North Korea fired an intercontinental ballistic missile today that flew for more than 70 minutes, Japan’s Defense Ministry said, marking a potential new round of confrontation with the US and its allies. The launch follows several other recent weapons tests by North Korea, which have raised alarm among international observers and experts as the country ramps up its efforts to develop weapons capable of potentially striking major US cities. Today’s launch, which landed in waters off Japan, comes after Pyongyang earlier this week threatened to shoot down US military reconnaissance aircraft engaging in what it called “hostile espionage” activities near its territory.

4. GOP primary

Republican presidential candidates are testing novel ways to raise money as they scramble for a spot on next month’s debate stage. To qualify for the debate on August 23 in Milwaukee, candidates must meet both polling thresholds and a fundraising floor: At least 40,000 unique donors, including at least 200 contributions from 20 states. North Dakota Gov. Doug Burgum is offering $20 gift cards to people who donate at least $1 to his presidential campaign. Entrepreneur Vivek Ramaswamy has promised grassroots fundraisers a 10% cut of the money they bring into his campaign. Other candidates are simply pleading for $1 donations or offering campaign swag at steep discounts. The unique fundraising strategies are now raising questions about whether some approaches run afoul of federal campaign finance laws.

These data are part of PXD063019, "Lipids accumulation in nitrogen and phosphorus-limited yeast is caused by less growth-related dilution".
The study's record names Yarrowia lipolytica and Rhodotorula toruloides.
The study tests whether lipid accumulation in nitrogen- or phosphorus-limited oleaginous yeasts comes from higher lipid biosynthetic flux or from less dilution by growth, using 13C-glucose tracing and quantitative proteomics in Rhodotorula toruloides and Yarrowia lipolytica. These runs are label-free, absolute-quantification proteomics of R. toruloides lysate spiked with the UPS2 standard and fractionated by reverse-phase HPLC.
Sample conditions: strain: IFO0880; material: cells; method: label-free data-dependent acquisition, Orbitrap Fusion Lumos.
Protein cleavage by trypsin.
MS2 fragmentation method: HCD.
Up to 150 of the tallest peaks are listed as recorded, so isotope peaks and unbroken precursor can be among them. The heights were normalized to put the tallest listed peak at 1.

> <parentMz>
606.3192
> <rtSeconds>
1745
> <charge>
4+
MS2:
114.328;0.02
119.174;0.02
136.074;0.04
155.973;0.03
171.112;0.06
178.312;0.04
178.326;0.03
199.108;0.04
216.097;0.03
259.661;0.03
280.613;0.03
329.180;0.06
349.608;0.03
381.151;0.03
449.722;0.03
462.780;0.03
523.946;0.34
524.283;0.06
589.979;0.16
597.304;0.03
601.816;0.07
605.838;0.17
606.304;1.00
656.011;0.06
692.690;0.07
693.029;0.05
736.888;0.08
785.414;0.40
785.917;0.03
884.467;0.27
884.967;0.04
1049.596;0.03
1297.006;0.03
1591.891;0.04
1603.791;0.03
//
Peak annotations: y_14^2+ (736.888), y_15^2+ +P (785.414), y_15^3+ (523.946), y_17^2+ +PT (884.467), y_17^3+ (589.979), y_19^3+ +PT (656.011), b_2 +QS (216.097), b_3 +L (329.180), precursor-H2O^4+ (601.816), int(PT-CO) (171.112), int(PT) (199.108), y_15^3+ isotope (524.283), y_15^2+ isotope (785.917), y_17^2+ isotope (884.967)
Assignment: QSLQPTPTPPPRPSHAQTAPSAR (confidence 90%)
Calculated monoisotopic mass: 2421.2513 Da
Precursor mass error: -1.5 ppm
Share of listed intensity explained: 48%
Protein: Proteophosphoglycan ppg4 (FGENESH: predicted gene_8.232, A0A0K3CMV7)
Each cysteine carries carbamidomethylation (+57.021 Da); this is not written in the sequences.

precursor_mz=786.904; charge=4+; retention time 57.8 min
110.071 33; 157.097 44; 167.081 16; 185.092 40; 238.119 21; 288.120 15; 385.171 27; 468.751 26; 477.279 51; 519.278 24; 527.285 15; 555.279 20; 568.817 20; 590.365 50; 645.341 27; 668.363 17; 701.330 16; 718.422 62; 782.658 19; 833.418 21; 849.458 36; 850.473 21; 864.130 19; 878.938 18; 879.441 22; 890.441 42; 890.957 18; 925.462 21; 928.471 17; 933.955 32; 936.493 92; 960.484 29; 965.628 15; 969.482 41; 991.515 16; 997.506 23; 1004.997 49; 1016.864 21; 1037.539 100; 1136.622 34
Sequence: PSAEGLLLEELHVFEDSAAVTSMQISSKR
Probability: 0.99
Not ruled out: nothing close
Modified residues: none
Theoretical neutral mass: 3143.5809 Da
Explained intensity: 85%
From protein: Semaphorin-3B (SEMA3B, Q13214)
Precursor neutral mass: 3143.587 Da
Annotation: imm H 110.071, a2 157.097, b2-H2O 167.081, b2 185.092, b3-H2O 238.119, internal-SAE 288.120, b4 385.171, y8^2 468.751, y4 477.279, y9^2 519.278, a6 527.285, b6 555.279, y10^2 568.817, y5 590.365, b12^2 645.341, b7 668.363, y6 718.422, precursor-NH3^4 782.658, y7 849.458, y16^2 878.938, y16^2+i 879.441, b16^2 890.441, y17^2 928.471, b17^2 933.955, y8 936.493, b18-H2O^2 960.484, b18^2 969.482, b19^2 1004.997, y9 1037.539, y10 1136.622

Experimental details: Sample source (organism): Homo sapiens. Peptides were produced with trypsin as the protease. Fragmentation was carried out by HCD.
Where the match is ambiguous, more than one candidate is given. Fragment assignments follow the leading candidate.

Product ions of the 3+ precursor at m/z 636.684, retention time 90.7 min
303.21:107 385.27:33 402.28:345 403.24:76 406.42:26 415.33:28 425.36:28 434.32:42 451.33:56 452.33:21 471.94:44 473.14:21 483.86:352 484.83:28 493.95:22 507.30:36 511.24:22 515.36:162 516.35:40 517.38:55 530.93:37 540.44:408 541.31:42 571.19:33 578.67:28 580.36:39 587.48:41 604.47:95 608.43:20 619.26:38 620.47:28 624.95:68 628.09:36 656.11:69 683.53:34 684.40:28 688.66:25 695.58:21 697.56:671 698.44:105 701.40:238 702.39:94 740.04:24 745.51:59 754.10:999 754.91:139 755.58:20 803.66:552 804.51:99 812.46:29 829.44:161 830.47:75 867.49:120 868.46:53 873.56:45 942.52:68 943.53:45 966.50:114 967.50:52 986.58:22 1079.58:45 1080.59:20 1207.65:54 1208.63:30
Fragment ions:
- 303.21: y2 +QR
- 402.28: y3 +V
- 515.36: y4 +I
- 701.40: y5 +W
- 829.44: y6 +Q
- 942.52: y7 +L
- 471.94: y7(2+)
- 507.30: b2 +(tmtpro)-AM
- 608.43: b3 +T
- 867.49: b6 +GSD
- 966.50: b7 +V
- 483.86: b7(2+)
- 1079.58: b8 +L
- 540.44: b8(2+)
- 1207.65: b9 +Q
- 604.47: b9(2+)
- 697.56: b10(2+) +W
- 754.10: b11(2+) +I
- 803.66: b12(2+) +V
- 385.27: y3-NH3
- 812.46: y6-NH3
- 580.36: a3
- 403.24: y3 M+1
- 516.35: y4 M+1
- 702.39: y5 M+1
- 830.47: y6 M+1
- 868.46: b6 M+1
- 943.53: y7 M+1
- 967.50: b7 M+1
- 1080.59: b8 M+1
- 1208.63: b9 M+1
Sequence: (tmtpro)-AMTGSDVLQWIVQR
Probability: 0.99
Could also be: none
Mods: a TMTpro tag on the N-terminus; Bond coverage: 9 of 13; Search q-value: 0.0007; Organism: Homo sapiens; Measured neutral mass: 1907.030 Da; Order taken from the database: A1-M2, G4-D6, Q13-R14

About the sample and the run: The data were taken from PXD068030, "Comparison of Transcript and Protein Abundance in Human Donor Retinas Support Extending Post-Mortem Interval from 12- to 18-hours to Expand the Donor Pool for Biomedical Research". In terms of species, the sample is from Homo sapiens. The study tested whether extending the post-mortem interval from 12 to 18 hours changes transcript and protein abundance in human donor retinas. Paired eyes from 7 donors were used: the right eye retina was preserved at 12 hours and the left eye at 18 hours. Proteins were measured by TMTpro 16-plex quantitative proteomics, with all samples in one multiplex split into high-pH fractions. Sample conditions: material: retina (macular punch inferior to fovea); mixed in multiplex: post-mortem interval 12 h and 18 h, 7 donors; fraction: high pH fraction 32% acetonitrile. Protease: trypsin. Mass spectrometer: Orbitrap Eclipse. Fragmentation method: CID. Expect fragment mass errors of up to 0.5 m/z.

5. Abortion

Republican lawmakers in Iowa passed a bill Tuesday that would ban most abortions in the state as early as six weeks into pregnancy. The bill now heads to the desk of Gov. Kim Reynolds for her signature. According to the bill, physicians will be prohibited from providing most abortions after early cardiac activity can be detected in a fetus or embryo, commonly as early as six weeks into pregnancy — before many women know they are pregnant. Former Vice President Mike Pence posted his support of the legislation on Twitter, writing, “Grateful to see Iowa Republicans and Governor @KimReynoldsIA standing for life!” Meanwhile, Democratic backlash was swift, with state House Minority Leader Jennifer Konfrst saying in a statement, “Women are not free when they cannot make their own healthcare decisions. And after today, women won’t be free.”